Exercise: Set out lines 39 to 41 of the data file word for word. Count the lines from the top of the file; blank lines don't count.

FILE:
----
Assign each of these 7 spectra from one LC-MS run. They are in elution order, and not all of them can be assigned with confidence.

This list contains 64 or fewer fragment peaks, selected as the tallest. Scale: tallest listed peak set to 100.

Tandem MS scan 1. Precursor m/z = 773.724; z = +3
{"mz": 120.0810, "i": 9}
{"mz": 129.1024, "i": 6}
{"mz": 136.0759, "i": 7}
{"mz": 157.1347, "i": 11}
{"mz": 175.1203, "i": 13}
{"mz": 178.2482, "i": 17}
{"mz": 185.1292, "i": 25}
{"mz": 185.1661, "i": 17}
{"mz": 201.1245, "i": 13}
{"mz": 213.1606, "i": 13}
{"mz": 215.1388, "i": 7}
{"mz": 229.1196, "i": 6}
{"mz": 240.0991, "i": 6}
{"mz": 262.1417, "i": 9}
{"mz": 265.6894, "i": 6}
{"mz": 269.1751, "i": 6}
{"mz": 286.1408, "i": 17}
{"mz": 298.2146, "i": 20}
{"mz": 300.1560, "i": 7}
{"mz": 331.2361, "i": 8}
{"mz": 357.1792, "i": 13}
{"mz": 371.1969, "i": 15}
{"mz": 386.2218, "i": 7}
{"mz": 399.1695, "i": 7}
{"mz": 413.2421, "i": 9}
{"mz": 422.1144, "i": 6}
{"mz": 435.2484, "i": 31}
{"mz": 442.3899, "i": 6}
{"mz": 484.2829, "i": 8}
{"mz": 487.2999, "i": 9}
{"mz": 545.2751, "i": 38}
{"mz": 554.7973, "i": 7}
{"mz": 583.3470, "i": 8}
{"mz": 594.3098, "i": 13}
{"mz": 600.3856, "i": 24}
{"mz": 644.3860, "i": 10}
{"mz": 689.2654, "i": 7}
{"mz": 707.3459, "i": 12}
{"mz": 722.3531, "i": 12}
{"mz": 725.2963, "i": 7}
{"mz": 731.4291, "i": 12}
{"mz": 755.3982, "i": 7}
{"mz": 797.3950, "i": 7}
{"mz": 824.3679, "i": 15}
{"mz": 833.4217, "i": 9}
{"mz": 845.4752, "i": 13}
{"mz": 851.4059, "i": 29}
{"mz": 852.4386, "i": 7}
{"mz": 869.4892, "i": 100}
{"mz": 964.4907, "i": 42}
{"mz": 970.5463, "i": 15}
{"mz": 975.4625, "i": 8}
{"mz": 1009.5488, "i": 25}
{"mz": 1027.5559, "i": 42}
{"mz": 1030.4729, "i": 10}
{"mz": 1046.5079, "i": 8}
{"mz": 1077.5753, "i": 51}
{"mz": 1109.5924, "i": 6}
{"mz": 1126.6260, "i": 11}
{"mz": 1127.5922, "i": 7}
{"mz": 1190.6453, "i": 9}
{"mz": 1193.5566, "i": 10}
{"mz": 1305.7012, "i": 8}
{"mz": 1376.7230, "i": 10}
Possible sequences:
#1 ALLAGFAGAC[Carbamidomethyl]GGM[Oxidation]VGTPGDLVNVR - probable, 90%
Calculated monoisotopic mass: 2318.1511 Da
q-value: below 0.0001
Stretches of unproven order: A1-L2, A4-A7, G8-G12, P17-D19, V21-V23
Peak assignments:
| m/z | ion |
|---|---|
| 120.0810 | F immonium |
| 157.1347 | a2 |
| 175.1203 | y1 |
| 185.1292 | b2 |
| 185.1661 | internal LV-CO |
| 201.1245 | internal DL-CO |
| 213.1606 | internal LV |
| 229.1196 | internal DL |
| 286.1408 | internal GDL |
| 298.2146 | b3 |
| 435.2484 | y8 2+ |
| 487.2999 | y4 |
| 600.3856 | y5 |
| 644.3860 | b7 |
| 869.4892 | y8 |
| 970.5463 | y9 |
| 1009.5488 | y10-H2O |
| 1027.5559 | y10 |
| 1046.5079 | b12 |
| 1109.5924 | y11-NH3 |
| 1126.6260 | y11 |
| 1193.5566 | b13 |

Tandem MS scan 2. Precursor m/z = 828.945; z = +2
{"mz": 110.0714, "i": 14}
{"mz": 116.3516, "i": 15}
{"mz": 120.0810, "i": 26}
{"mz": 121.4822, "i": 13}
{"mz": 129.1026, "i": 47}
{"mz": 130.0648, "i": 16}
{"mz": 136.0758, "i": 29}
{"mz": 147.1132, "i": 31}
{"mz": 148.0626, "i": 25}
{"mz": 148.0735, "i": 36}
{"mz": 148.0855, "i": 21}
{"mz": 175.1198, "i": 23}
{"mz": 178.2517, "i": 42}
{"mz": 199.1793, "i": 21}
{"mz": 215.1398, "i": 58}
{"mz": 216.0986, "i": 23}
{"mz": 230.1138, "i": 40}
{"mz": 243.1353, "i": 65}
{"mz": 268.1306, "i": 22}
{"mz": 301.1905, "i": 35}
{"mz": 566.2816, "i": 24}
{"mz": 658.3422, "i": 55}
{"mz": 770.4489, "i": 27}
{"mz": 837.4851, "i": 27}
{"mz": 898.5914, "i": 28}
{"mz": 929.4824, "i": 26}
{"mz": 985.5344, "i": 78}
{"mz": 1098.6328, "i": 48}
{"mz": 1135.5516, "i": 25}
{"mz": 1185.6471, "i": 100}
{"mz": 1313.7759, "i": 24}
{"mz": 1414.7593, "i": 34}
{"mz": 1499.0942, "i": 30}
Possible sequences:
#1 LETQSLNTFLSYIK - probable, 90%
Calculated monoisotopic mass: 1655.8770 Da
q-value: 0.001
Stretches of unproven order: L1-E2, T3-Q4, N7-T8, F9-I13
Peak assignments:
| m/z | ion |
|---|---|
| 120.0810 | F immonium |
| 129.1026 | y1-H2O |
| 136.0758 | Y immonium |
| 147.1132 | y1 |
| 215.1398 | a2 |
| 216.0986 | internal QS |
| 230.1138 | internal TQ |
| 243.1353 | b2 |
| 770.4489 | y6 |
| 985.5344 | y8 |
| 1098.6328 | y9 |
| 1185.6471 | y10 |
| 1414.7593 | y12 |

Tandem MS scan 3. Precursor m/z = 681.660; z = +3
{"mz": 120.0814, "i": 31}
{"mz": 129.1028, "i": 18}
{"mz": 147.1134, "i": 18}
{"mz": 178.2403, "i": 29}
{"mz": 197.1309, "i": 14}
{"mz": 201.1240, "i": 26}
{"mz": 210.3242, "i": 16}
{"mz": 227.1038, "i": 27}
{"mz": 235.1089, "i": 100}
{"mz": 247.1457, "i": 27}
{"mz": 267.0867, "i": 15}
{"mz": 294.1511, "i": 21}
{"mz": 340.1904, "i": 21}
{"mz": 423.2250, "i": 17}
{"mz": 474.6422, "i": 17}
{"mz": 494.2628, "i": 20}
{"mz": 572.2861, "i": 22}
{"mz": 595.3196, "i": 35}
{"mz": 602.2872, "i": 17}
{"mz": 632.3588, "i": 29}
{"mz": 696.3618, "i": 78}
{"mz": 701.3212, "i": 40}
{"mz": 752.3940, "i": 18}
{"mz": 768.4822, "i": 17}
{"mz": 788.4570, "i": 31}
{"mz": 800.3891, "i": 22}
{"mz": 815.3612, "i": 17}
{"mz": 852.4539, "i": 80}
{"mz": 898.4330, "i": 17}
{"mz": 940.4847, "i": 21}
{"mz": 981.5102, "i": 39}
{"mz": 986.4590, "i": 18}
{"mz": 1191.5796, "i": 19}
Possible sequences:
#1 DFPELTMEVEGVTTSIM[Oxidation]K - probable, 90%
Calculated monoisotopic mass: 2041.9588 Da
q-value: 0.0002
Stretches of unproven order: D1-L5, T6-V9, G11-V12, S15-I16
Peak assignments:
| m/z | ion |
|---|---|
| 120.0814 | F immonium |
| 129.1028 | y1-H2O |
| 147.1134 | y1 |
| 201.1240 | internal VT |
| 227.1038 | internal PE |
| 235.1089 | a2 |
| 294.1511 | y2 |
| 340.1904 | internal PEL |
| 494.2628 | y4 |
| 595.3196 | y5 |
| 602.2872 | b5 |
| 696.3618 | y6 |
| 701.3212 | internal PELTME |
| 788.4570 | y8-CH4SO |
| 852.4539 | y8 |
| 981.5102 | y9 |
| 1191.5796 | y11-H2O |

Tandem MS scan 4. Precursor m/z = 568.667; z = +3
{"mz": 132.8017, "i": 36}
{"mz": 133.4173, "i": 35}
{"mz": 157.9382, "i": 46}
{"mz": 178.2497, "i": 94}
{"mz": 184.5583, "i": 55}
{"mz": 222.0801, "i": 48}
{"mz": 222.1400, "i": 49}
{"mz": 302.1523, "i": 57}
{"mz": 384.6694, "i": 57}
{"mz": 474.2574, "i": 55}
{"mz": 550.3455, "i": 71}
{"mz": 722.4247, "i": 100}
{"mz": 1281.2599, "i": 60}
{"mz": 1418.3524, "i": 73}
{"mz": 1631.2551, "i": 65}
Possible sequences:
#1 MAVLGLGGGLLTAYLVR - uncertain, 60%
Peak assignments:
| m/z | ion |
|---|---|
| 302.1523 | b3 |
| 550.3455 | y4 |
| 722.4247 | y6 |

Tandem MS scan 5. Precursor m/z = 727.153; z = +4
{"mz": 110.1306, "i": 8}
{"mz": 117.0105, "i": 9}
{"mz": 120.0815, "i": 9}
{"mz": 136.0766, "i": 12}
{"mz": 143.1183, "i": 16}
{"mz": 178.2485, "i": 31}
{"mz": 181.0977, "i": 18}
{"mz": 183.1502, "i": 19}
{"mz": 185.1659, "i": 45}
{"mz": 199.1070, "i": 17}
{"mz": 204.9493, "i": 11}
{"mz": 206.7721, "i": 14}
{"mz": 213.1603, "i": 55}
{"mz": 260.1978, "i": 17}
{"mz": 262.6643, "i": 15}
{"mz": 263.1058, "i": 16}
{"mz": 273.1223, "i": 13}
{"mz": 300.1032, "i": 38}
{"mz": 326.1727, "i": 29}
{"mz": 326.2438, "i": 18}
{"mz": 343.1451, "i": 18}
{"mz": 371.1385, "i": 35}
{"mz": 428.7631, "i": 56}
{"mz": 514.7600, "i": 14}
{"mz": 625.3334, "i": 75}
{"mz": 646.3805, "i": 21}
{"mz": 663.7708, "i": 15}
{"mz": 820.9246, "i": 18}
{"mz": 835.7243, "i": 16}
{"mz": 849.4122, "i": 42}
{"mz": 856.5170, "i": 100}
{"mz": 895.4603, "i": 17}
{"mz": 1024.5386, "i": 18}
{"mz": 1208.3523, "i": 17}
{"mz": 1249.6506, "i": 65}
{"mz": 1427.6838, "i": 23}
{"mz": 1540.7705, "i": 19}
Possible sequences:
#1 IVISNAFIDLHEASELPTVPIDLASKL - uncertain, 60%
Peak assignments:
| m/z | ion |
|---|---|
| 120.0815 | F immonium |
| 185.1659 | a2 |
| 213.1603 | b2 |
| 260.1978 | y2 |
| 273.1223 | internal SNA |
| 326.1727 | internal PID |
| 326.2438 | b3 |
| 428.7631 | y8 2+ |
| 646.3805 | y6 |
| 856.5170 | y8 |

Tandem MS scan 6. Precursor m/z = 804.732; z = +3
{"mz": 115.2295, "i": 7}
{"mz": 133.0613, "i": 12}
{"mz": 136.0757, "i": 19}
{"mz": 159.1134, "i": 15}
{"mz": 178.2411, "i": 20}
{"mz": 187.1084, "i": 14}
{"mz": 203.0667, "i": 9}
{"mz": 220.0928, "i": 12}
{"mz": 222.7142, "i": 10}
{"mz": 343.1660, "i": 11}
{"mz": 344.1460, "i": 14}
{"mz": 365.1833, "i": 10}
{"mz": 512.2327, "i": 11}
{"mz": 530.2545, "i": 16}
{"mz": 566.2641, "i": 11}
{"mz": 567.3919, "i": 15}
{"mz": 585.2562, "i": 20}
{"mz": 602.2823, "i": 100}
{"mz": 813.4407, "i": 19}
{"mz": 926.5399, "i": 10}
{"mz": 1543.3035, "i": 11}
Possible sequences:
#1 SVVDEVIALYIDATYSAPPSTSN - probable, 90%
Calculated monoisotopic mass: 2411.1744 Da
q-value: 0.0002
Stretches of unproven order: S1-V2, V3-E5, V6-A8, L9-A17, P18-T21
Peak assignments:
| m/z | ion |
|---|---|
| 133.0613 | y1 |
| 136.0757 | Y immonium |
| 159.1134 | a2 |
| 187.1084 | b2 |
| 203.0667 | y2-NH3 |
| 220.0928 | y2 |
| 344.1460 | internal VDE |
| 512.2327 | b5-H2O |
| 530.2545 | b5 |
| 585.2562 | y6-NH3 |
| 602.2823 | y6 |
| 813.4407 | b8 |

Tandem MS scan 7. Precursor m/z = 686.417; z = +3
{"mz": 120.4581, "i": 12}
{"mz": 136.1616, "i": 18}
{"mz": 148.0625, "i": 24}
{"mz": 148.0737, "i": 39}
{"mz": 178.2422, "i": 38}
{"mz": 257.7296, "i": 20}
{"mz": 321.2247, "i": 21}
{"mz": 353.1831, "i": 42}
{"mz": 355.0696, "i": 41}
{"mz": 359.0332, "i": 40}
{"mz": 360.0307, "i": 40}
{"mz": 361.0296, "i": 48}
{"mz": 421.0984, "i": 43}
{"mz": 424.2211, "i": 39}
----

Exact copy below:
{"mz": 644.3860, "i": 10}
{"mz": 689.2654, "i": 7}
{"mz": 707.3459, "i": 12}